Kawai Institutional Uprights are built for heavy-use school situations. The UST-9, in particular, has specifications that are well-suited for institutional use including a reinforced bench, thicker backposts and side panels, a sturdy toeblock and double rubber casters.
The Kawai K-15 is the lone Continental Upright designed without toeblock for a streamlined European look.
Professional Uprights 
Furniture Consoles 
Institutional Uprights 
Continental Upright 
Digital Pianos 
Concert Artist Series
Stage Pianos 
Kawai started manufacturing synthesizers in the beginning of the 1980s under the brand name Teisco. These instruments were all analog and included the following models: 60F, 110F, 100F, 100P, SX-210, SX-240, and SX-400. At some point, Kawai stopped using the "Teisco" brand and so some of these products can be found labelled either Teisco or Kawai.
During the second half of the '80s, Kawai developed and released a number of digital synthesizers. The most known of these are the K series: K1, Kawai K1mkII, K3 (SSM2044-based filters), K4 and K5. These machines follow different synthesis approaches. The K4 is based on subtractive synthesis based on sampled waveforms, the K1 and K5 are additive synthesizers. The K1 is notable for being one of the first popular synthesizers that has no filter whatsoever; all sounds are made by stacking wave samples and applying frequency modulation. The K3 is hybrid in the sense that it does employ additive synthesis for waveform generation, but these waveforms are static and cannot be modulated as in a true additive synthesizer; instead, waveshaping is done using a low-pass filter, therefore characterizing this machine as a subtractive synthesizer. Uniquely for their price range, all instruments feature aftertouch. Kawai also manufactured rack versions of most of these instruments, and an external programming device, Kawai MM-16. Kawai XD-5, a drum synthesizer based on the K4 engine, was produced in 1989-1990.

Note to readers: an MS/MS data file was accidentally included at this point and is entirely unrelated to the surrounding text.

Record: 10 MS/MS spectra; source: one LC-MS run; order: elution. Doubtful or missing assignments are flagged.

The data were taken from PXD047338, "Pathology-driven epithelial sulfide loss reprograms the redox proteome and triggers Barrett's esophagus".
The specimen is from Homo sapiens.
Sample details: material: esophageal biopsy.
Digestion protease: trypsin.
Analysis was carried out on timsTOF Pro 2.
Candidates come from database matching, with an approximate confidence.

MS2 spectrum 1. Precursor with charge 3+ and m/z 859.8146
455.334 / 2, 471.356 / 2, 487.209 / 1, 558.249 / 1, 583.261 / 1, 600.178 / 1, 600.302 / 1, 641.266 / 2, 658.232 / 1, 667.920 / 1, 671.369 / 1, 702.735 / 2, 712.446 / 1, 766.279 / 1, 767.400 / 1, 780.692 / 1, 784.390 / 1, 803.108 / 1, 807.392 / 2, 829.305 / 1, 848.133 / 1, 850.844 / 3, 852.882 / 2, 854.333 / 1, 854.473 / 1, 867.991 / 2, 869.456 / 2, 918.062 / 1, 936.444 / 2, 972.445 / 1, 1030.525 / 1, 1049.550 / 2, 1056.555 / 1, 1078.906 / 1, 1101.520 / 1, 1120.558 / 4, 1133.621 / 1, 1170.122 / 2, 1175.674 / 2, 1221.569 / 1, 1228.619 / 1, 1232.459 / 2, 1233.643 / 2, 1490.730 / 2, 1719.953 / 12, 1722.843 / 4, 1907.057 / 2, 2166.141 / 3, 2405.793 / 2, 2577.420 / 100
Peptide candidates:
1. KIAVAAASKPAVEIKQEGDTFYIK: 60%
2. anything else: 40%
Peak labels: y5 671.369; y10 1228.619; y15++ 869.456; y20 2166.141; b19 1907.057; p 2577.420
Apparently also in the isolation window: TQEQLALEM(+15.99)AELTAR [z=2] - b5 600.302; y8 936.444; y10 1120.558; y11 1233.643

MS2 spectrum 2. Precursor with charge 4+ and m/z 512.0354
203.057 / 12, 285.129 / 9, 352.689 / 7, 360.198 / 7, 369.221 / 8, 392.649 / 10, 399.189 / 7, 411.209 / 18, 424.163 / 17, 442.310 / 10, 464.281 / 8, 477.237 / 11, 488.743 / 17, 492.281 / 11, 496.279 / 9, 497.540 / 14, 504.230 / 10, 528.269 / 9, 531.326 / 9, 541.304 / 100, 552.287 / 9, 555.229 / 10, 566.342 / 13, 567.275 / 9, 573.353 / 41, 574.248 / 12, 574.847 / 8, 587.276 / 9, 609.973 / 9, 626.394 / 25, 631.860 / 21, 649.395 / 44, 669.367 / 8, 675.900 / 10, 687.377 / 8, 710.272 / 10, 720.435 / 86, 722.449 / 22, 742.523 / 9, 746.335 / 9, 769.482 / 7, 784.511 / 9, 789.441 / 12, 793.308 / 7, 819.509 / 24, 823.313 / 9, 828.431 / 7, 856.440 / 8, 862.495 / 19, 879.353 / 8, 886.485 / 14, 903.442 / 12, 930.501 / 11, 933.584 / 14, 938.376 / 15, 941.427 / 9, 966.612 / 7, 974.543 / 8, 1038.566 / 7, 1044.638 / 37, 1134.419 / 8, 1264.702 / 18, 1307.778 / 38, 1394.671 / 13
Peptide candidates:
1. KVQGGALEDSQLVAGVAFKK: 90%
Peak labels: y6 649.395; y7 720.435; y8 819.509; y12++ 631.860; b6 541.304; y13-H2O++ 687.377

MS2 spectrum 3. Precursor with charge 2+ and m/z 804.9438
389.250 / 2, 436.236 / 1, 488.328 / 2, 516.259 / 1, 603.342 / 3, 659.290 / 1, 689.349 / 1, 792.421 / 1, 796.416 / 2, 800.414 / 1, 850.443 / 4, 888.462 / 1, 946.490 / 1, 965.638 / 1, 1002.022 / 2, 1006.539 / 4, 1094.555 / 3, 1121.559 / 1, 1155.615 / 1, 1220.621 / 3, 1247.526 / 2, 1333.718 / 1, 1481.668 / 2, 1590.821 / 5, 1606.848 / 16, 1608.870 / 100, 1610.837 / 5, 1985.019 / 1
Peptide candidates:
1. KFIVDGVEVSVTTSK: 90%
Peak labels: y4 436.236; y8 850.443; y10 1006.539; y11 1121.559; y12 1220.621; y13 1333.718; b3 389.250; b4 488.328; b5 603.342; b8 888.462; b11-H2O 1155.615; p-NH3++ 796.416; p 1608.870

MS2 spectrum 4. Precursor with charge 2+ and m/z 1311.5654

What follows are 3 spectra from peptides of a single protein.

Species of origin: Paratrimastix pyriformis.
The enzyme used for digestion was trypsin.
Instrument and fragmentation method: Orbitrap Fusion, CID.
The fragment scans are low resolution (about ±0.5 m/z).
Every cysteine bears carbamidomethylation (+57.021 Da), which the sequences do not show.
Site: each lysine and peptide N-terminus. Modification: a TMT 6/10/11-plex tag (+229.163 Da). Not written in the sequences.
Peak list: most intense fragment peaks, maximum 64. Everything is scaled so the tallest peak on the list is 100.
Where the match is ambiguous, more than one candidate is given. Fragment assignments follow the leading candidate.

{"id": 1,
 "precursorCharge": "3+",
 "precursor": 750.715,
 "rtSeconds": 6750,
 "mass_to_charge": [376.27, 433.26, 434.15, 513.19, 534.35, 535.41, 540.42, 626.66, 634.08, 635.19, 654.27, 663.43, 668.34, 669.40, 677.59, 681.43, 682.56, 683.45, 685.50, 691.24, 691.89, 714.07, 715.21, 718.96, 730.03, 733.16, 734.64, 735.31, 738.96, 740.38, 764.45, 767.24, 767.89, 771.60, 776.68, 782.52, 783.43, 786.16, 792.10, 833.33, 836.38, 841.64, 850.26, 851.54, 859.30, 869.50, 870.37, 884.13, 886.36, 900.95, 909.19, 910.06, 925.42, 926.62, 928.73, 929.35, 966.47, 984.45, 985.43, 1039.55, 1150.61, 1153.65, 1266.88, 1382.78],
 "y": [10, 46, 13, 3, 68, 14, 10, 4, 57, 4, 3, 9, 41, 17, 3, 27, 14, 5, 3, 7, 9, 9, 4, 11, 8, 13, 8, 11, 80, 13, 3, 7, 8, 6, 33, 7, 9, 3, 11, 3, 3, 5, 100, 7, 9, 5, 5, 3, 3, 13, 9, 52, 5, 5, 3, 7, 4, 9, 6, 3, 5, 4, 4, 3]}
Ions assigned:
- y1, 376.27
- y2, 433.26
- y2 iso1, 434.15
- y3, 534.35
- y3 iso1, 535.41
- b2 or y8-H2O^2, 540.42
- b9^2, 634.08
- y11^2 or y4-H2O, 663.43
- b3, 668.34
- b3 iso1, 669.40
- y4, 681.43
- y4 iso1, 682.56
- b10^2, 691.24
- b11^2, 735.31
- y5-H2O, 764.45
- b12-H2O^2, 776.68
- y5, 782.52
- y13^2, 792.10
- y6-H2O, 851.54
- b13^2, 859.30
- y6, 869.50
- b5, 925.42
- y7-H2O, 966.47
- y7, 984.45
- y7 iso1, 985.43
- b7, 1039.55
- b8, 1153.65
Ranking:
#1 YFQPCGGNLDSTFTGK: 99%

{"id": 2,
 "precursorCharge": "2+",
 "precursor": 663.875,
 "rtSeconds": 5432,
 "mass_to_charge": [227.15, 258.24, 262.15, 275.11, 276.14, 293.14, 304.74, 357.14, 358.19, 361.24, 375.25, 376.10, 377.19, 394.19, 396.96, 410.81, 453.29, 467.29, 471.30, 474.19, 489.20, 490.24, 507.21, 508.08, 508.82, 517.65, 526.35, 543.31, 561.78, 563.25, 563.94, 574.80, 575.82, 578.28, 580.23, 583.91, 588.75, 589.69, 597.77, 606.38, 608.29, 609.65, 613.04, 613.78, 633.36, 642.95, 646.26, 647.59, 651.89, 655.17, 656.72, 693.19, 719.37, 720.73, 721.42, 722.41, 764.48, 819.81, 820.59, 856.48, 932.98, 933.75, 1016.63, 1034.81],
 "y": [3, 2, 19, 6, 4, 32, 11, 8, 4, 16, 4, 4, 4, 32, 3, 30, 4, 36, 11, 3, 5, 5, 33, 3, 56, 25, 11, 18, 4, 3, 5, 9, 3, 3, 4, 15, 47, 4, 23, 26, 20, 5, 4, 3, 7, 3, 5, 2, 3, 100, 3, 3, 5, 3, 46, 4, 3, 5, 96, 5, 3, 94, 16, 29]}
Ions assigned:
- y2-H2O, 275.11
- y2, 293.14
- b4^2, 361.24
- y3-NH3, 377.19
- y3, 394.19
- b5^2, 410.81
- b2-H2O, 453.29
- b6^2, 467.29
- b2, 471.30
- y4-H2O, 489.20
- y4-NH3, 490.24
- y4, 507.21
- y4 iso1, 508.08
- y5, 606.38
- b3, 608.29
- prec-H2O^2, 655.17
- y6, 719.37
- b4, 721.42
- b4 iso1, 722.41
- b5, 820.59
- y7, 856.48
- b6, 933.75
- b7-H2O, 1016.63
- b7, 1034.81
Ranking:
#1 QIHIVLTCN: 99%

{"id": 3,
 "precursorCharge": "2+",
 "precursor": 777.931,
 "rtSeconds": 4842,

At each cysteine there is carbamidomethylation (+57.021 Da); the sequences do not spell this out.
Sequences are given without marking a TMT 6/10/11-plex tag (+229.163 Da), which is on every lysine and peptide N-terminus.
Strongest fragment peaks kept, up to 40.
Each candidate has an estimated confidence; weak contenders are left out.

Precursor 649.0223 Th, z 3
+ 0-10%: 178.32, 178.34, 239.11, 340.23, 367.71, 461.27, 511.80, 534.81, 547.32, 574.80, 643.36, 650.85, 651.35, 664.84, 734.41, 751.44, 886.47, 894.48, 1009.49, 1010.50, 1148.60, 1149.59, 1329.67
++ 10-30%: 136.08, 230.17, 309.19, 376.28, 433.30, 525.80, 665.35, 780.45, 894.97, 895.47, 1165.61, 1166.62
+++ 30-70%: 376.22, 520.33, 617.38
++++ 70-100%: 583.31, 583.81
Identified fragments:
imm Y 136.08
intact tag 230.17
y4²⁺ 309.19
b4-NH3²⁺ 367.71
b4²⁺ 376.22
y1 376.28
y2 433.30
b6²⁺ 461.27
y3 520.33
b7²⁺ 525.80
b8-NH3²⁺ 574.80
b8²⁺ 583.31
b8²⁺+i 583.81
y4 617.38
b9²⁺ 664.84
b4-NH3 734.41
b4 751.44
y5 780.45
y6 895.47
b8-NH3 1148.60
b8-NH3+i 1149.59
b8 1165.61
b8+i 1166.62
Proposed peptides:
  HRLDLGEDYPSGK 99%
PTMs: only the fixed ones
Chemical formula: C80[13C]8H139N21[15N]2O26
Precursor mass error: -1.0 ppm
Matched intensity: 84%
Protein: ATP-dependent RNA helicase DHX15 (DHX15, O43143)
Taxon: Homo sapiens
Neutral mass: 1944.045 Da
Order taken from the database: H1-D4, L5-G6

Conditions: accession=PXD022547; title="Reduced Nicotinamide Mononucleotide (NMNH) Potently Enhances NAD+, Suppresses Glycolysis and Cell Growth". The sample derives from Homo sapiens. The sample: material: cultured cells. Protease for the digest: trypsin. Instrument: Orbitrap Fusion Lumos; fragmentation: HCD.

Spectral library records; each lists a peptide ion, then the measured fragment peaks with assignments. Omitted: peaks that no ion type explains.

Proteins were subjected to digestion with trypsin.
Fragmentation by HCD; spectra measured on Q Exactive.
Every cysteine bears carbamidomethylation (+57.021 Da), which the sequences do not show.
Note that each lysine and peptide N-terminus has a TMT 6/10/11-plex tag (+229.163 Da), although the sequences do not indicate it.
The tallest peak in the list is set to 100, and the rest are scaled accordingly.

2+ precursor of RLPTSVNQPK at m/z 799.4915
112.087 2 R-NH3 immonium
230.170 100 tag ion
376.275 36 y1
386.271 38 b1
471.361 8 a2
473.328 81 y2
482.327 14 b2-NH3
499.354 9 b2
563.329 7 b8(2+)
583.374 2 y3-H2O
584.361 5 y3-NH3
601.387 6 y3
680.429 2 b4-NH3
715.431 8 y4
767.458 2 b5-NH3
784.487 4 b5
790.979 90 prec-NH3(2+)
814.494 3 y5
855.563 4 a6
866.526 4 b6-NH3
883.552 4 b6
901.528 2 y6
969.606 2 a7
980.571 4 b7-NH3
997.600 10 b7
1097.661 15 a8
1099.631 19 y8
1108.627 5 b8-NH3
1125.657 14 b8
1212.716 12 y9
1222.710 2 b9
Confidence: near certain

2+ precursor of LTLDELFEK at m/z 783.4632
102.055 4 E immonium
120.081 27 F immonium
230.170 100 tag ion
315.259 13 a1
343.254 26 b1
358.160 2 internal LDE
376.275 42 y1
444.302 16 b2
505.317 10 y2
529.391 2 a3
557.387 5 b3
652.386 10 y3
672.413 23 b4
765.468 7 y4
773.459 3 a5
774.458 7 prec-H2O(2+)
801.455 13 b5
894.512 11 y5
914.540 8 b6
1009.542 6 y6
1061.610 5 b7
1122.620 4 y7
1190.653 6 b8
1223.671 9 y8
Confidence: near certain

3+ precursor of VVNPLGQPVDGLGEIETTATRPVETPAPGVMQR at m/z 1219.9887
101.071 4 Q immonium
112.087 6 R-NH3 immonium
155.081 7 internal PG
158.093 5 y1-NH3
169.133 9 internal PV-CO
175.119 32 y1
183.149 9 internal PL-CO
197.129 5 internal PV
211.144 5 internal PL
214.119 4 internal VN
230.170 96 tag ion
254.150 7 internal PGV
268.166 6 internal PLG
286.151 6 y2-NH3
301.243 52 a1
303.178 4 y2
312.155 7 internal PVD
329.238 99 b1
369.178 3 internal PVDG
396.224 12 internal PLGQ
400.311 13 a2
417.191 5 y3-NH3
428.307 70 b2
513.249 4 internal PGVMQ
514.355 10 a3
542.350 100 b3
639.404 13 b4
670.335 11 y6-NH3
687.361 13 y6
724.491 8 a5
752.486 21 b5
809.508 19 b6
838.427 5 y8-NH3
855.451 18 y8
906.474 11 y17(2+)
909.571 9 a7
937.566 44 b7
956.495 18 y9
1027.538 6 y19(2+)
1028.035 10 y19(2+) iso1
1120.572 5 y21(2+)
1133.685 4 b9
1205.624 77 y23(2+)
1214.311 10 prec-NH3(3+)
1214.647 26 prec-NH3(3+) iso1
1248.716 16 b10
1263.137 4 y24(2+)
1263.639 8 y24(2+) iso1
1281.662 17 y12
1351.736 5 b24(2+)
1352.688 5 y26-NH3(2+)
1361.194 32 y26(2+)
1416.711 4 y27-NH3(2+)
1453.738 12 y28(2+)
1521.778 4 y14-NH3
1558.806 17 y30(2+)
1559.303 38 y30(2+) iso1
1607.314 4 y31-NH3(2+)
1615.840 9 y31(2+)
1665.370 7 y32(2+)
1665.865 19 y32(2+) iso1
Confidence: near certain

Later developments resulted in Kawai KC-10 and KC-20 (produced in the beginning of the 1990s), both are simplistic PCM synthesizers. In 1996 Kawai released the K5000, an additive synthesizer that greatly improved on the K5 and is now regarded as one of Kawai's very best instruments. It was manufactured in three versions: K5000S, which had 16 knobs for real-time control and an arpeggiator, K5000W which added a sequencer but lacked both the knobs and the arpeggiator, and the K5000R, a rack version with an arpeggiator, but no sequencer and no knobs. A Knobs Macro Box was sold separately for use with the W and R models. Kawai originally planned to release K5000X, which would combine the features of the S and W models with a 76-key keyboard and enhanced memory, but this was cancelled in the late '90s due to bad sales. Shortly thereafter the company stopped producing synthesizers.
See also